Development of a Framework for Identifying Critical Input Parameters for Effective Pediatric PBPK/PBTK Modelling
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Within a physiologically based pharmacokinetic (PBPK) model framework, virtual children are built based on known trajectories of anatomy and physiology across age and a compounds transfer within the body is defined by physicochemical and biochemical properties. Pediatric PBPK models have been used to derive doses for pediatric clinical trials and to assess risk of exposure to environmental chemicals. The identification of critical system- and compound-specific input parameters for pediatric PBPK modeling is crucial to applying this approach where pharmacokinetic (PK) data are limited. The objective of this study is to suggest a framework for the development of effective pediatric PBPK models by (i) identifying the most critical input parameters affecting the model precision as a means of targeting experimentation and by (ii) developing a workflow that combines available in silico prediction methods to estimate PK parameters in children. It is hypothesized that the framework for pediatric PBPK modeling will decrease the uncertainty associated with human health risk assessment in children. Pediatric PBPK models for 10 hepatically metabolized compounds were developed and their predictive performance was evaluated by comparing the predicted and observed PK values in children. Resonable prediction accuracy was demonstrated such that eighty-one percent of the comparisons between simulated and observed clearance values were within two-fold error. Through sensitivity analyses, the most important parameters for pediatric PBPK modeling were identified. It was found that protein binding and clearance parameters were important for pediatric PBPK models. In light of these findings, prediction methods of plasma protein binding and clearance in children were chosen as the main topics of this dissertation. When experimentally determined plasma protein binding information is not available, quantitative structure–property relationship (QSPR) models can be used to predict fraction unbound in plasma (fup) in humans. Three available QSPR models were evaluated. The most important chemical descriptors for predicting fup were lipophilicity, positive polar surface area, and the number of basic functional groups. It was found that the prediction of fup was the most uncertain for highly bound compounds. The next step was to evaluate adult-to-children scaling algorithms (ontogeny models) for fup. The predictive performance of 4 ontogeny models for albumin and 5 ontogeny models for alpha1-acid glycoprotein (AAG) were evaluated. Plasma protein concentrations vs. age profiles derived from non-linear equations (PK-Sim and Johnson et al.) were more in agreement with the observed levels than other models. Prediction accuracy of the ontogeny model depended on the appropriateness of the protein concentration vs. age profiles of ontogeny models particularly for highly bound compounds. For environmentally relevant compounds which are data-poor (e.g. information on physicochemical, toxicokinetic, and toxicological properties is not available), the prediction accuracy for fup prediction in children (fupchild) can be different than pharmaceuticals where experimental data such as fup in adults (fupadult) is often available. The prediction of fupchild for data-limited scenarios were evaluated with data-rich compounds such as pharmaceuticals as fupchild values are often available for those compounds. When QSPR-predicted fup in adult values were used as an input for predicting fupchild, over-predictions were observed for acids and neutrals with an average fold error (AFE) up to 8. The results indicated that an experimental determination of fup in adults was crucial. Two methods were proposed for predicting clearance (CL) in children from compound structure. The workflow utilizes QSPR models, protein binding ontogeny models and virtual pediatric individuals. Hepatic intrinsic CL, renal CL and fup in adults were estimated from a compound structure based on QSPR methods. Appropriate scaling methods were used to estimate CL in children. The QSPR-predicted CL values showed an over-prediction with geometric mean fold error values ranging from 1.9 to 3.29. When a predominant clearance pathway (e.g. hepatic metabolism or renal excretion) was predicted based on physicochemical properties of compounds and this information was used for CL prediction in children, the prediction accuracy was improved. The proposed workflow is considered to provide a reasonable estimation of clearance in pediatric population for human health risk assessment for data-sparse compounds. Prediction of dermal absorption in children is an important aspect in human health risk assessment. A pediatric dermal absorption model was developed by incorporating maturation functions into a MoBi implementation of the Dancik et al. 2013 skin permeation model. Adult models were first developed by optimizing key chemical specific parameters using the observed dermal absorption data in adults (e.g. in vitro permeation testing experimentation). For predicting dermal absorption in children, chemical-specific parameters in the model remained the same as in the adult model and age-dependent components of dermal absorption (e.g., skin layer thickness and hydration) were scaled as a function of age. This model can be used to predict dermal absorption in children by taking into account the physicochemical properties of the drug and the maturation of skin physiology and anatomy. In order to incorporate the information on the maturation of skin physiology and anatomy, extensive literature search was conducted. The predictive performance of the model was evaluated by comparing predicted and observed rate of dermal absorption for three compounds where IVPT data were available for neonates. The model described the trend of increased flux in neonates compared to adults. The predicted flux values were similar to the observed and predicted mean flux in neonates generally fell within the 90 percent prediction intervals. More IVPT data in children are required for model evaluation, however, the preliminary assessment with the limited set of data demonstrated favourable outcome. The studies in this dissertation evaluated computational methods that can be used to estimate pediatric PK for data-sparse compounds (e.g. environmentally relevant compounds). The proposed workflows and developed models for estimating important PK parameters in children in this dissertation are considered to be useful in decreasing uncertainties associated with PK in children estimation from compound structure for environmentally relevant compounds. Furthermore, the proposed models are physiologically relevant and these models will help risk assessors to make informed decisions for human health risk assessment in children.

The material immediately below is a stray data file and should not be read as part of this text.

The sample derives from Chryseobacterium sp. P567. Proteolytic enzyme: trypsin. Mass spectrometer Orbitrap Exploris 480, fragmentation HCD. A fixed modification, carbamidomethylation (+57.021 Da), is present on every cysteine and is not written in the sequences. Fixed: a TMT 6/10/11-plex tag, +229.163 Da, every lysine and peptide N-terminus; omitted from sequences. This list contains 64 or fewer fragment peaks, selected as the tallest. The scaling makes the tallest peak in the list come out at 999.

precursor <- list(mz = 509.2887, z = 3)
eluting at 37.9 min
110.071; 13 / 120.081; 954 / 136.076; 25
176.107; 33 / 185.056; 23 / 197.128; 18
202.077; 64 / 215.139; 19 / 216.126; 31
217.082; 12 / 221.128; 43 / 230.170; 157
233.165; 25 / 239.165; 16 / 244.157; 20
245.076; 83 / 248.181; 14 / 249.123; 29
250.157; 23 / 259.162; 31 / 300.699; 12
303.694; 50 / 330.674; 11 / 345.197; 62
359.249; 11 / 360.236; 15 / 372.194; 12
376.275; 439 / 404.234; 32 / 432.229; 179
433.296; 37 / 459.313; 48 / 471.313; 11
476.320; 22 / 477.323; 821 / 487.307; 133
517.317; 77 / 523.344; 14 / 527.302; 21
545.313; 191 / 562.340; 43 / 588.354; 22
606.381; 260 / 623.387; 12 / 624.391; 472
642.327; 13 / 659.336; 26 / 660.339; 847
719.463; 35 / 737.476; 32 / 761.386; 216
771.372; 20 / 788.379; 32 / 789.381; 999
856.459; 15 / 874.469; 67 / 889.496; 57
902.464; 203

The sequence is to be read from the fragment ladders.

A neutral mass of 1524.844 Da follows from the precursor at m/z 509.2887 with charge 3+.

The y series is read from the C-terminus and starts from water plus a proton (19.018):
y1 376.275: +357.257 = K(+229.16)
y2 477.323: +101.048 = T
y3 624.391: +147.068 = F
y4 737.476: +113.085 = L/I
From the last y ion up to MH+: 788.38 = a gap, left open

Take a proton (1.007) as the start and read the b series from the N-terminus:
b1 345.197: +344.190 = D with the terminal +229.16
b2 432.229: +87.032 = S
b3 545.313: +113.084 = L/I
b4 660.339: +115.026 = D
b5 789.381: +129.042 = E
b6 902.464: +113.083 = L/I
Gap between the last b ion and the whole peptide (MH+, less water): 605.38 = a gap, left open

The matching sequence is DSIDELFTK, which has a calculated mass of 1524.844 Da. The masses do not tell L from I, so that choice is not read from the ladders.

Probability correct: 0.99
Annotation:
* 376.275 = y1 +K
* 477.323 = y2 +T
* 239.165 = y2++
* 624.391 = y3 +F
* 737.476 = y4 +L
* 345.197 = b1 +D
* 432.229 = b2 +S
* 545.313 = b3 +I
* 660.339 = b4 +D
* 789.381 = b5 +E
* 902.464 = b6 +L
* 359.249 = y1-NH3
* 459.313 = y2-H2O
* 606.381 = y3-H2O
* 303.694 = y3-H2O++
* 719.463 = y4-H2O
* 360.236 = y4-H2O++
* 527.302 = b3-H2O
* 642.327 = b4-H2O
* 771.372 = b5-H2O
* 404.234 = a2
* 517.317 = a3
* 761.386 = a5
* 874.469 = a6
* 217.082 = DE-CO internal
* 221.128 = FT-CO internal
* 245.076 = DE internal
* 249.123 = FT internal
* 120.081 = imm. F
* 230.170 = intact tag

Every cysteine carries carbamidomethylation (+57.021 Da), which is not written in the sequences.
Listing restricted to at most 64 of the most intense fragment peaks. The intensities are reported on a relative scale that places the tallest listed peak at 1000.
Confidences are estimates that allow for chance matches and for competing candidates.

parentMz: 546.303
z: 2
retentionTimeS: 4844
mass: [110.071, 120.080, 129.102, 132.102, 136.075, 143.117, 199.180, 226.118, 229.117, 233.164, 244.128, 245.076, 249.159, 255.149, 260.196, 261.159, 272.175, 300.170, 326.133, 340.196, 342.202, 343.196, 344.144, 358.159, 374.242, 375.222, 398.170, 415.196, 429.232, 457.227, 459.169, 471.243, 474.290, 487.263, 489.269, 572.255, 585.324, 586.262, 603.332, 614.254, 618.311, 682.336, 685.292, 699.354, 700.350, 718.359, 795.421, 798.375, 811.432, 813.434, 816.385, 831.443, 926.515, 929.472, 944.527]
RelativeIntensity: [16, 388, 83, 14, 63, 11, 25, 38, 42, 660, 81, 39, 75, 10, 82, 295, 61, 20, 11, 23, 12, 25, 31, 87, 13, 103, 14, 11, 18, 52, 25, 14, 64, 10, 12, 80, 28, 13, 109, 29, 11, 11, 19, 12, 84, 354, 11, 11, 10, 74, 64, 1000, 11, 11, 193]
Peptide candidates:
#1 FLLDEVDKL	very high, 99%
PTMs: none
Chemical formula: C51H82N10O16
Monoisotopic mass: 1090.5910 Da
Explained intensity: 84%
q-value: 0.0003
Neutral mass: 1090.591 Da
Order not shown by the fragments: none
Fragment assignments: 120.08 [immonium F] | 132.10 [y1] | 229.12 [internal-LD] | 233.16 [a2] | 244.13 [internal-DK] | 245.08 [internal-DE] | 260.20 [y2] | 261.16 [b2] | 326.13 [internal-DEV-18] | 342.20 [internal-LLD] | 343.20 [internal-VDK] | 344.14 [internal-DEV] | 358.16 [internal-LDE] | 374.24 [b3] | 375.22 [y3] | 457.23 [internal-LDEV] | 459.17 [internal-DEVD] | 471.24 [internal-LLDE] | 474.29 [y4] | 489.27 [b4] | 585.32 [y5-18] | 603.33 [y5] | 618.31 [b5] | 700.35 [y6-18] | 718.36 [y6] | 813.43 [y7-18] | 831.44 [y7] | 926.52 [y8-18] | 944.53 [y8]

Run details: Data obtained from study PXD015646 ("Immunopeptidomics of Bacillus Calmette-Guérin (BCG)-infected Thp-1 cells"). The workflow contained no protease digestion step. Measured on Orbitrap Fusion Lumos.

Cite this version of the work
Yejin Esther Yun (2023). Development of a Framework for Identifying Critical Input Parameters for Effective Pediatric PBPK/PBTK Modelling. UWSpace. http://hdl.handle.net/10012/19086